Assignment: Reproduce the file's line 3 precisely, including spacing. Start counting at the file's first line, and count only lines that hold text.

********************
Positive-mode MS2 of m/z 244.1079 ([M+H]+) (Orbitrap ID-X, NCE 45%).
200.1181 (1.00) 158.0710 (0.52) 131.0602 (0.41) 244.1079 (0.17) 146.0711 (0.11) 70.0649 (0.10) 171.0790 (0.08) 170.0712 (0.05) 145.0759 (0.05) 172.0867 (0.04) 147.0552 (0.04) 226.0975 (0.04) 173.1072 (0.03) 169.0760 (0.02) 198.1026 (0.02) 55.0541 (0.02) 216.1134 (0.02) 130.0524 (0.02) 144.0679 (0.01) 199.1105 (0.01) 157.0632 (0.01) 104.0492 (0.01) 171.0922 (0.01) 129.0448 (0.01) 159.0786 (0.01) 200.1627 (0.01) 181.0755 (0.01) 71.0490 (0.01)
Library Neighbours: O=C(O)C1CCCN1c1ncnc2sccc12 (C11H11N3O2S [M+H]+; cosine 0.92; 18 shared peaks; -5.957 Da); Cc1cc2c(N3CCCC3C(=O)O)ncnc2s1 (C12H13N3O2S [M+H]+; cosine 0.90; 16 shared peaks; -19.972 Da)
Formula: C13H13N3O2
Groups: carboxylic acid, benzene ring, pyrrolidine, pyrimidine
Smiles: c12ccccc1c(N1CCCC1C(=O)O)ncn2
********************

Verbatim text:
Library Neighbours: O=C(O)C1CCCN1c1ncnc2sccc12 (C11H11N3O2S [M+H]+; cosine 0.92; 18 shared peaks; -5.957 Da); Cc1cc2c(N3CCCC3C(=O)O)ncnc2s1 (C12H13N3O2S [M+H]+; cosine 0.90; 16 shared peaks; -19.972 Da)